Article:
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Re: Lost my window manager

On Fri, 6 Nov 2009 08:16:40 +0100
Jochen Schulz <ml@well-adjusted.de> dijo:

> > Unfortunately, the entire Gnome panel is gone. Clicking on where things
> > are supposed to be in the panel does nothing.
> Is the panel gone or is it empty?

That is a good question, but I cannot answer it. I like my desktop as
clean and austere as possible. Tht is why I set it to display no icons
for things in the ~/Desktop folder. I also use just a light solid color
background, and I set the panel to the same thing and transparent. I
also removed the bottom panel. So all I normally see is the Word
"Applications," "Places," System," and the rest of the items on the
panel. None of them appear, so I am asuming the panel is not running.
But if it was empty I would see the same blank spot at the top of the
> > Windows have no title bar
> > or icons in the corner to minimize or maximize them The keyboard works,
> > but I cannot launch a terminal because I have forgotten the secret
> > keyboard shortcut to launch a terminal.

> Alt-F2 should spawn a "Run dialog". Use that to run the missing
> programs:
> metacity
> gnome-panel (if it is completely gone)

Alt-F2 does nothing. Just now I tried it on the computer I am using to
type this (a desktop with Ubuntu Intrepid), and Alt-F2 does bring up
the Run dialog box. So Alt-F2 is also broken in my Debian testing. 
> > The only way I know how to do
> > it is Applications > Accessories > Terminal, but there is no panel so I
> > can't click on Appplications. I did get to a command line with
> > Ctrl-Alt-F1, but I was unable to do anything constructive for failure
> > to know what the window manager is called or how to restore it.
> That wouldn't have worked anyway, since you have to start X programs in
> an X environment.

I aldready discovered that. But at least it is one way I can get a
command line, in case there is something else that I can do without
being in an X environment.

> > I also note that, although I logged in as myself, some of my display
> > preferences were not honored. For example, I had Gnome set not to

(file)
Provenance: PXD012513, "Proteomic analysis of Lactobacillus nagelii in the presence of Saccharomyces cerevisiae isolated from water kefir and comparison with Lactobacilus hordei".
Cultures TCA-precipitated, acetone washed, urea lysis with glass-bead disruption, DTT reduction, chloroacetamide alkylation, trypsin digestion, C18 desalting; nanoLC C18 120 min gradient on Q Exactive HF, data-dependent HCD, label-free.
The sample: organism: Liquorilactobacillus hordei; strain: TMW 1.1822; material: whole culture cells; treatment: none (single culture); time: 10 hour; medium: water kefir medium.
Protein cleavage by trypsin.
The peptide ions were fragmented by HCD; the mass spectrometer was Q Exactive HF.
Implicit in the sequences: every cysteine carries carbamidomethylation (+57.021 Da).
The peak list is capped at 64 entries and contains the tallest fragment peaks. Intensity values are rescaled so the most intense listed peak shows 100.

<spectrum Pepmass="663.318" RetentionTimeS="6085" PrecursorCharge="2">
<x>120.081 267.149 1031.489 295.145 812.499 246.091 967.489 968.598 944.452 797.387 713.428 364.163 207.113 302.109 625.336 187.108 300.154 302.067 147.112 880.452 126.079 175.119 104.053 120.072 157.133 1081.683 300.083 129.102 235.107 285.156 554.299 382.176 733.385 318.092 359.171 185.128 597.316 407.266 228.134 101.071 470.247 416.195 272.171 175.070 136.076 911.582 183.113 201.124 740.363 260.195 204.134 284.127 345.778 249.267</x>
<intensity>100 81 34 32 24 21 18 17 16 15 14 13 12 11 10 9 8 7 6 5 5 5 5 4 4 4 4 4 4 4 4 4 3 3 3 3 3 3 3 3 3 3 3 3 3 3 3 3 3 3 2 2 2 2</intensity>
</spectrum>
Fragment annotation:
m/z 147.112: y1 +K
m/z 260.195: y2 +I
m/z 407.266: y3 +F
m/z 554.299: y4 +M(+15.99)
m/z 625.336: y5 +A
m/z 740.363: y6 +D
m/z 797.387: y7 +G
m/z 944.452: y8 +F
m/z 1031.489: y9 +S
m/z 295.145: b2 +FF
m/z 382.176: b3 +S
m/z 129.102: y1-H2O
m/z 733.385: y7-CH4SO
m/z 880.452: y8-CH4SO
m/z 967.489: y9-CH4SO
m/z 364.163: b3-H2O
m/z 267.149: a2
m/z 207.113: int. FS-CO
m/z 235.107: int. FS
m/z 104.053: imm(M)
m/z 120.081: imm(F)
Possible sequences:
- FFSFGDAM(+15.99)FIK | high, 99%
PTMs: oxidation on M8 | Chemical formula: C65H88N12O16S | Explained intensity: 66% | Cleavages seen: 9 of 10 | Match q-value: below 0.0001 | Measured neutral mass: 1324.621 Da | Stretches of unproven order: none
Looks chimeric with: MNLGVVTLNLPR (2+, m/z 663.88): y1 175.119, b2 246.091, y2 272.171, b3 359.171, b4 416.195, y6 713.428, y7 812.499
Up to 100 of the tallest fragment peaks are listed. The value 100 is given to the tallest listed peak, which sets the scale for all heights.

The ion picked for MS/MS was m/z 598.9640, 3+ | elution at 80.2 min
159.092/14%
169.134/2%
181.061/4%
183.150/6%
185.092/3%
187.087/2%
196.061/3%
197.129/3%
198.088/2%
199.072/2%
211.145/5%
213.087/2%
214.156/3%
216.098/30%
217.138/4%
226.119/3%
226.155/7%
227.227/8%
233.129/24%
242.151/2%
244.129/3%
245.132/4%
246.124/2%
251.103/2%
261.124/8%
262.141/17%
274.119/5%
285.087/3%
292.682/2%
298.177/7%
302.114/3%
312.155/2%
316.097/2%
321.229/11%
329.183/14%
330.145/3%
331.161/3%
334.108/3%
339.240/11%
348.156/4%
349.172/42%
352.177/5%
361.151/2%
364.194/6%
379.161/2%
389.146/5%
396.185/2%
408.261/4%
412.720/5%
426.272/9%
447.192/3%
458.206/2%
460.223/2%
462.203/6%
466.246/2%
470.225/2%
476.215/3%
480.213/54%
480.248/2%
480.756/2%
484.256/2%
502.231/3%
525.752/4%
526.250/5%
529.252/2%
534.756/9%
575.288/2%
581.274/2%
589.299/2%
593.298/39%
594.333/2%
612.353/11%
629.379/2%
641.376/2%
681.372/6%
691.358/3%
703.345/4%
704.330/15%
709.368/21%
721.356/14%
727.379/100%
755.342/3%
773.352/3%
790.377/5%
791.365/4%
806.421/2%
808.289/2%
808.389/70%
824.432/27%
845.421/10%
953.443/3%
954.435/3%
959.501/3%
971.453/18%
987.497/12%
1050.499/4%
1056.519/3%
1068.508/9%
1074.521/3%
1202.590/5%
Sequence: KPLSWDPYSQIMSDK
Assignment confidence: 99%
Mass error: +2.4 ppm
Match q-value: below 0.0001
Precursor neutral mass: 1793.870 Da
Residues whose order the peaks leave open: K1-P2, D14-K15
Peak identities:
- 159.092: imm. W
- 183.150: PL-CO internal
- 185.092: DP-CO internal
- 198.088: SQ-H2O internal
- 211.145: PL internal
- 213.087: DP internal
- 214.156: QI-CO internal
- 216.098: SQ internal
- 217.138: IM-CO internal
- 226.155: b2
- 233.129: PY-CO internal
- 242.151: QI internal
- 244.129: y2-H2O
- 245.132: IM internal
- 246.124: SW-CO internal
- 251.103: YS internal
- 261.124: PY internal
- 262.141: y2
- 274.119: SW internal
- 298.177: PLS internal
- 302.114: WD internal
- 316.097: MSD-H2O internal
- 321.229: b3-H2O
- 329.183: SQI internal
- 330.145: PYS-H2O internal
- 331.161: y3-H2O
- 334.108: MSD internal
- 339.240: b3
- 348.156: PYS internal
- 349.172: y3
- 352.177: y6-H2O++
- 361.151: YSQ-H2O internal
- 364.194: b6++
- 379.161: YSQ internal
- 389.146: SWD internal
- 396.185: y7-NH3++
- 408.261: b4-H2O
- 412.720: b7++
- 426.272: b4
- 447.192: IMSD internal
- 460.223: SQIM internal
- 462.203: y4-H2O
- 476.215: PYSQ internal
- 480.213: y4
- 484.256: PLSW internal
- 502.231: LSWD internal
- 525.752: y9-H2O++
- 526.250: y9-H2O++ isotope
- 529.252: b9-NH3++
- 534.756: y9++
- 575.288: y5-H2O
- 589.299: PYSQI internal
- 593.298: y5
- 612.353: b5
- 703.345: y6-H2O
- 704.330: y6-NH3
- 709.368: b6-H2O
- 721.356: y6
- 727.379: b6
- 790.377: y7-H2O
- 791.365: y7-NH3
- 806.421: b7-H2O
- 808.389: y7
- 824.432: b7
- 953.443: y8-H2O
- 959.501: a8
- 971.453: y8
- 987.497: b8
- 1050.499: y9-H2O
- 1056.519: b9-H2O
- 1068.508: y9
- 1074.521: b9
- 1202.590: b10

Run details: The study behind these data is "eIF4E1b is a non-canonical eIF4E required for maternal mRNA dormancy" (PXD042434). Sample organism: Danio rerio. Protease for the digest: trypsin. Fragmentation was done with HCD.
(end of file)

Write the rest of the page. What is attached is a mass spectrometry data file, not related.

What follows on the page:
> > display any icons at all on the dekstop. I wanted a dekstop utterly
> > devoid of anything except the Gnome panel. However, now all the items
> > contained in the Desktop folder appear on the screen.
> Did you look for strange messages in /var/log/syslog? It appears
> something is seriously broken. Obviously, what you experienced shouldn't
> happen.

I rebooted  and then I read through the entire file starting at the
point where I rebooted, using "nano /var/log/syslog." When I finished I
turned to the desktop computer to write this e-mail. Just now I wanted
to move the cursor up so I could see the end of one suspicious line,
only to discover that nano has locked up while I was typing this. I
just used Ctrl-Alt-Del to reboot.

> > I am just about to give up and go back to Ubuntu. I had said at the
> > outset of my foray into Debian that I would give it a week, but it has
> > become apparent that I do not have the technical expertise to run
> > Debian.
> The symptoms you describe shouldn't happen in either Debian or Ubuntu.
> And if they happen (and you don't know how to work around them), you're
> screwed with both distros. :-/

While waiting for someone to offer some suggestions I tried the Karmic
x86_64 live CD. I was able to configure my bluetooth mouse without too
much difficulty, but it kept disconnecting every ten minutes or so. I
might be able to fix it if I actually installed Karmic, but I am not
impressed. I first got this mouse back in the days of Hardy and it
worked perfectly all the time. So did my cell phone and my headphones. 

I was also not impressed by the fact that Shutdown is as broken in
Karmic as it has been on all versions of Ubuntu since I first installed
it on my T61 when it was brand new. It shuts down to a blinking cursor
at the top loeft of a black screen, but the LEDs are still lit up. I
have to use the power switch to turn it off. At least with Debian
testing I could shut down the computer properly.

> I think I would try moving the Gnome-related files (.gnome2/,
> .gnome2_private) in my $HOME out of the way and cnfigure it from
> scratch.

An excellent suggestion. Sadly, it changed nothing. That is, I used
Ctrl-Alt-F1 to get to a command line and then I used mv to rename them
by appending .old. Then I rebooted. But the display still shows no
panel and I still see the icons for my Desktop folder. I can click on
the icon for "JJJ's Home" and it will open a Nautilus browser window.
In the browser window I can select files, and I can use the keyboard to
rename them. But if I try to move the browser window I cannot because
dragging on the title bar does not work. However, I note that
new .gnome* folders were created when I rebooted.

I also tried changing the session to failsafe-GNOME, but that got me a
completely empty screen.

While poking around I discovered that if I right-click on the desktop I
have the option to create a launcher. I created one for gnome-terminal,
and it worked. Yay! I now have a way to launch a terminal, although it
is running in the broken desktop.

In the terminal I typed "gnome-panel" and my panel appeared! Then I
opened a new tab and typoed "metacity," and the window manager was
back! Yay!

However, if I close the terminal window it stops the processes, and the
panel and the window manager disappear. I find it interesting that the
icons for the Desktop folder items still appear on the desktop, even
though I had set up the desktop to be empty. Something in my personal
preferences is not getting loaded.

Slowly I am making progress. At least now I have a way to get the
window manager and Gnome panel back. 

Thanks for the suggestions and patience!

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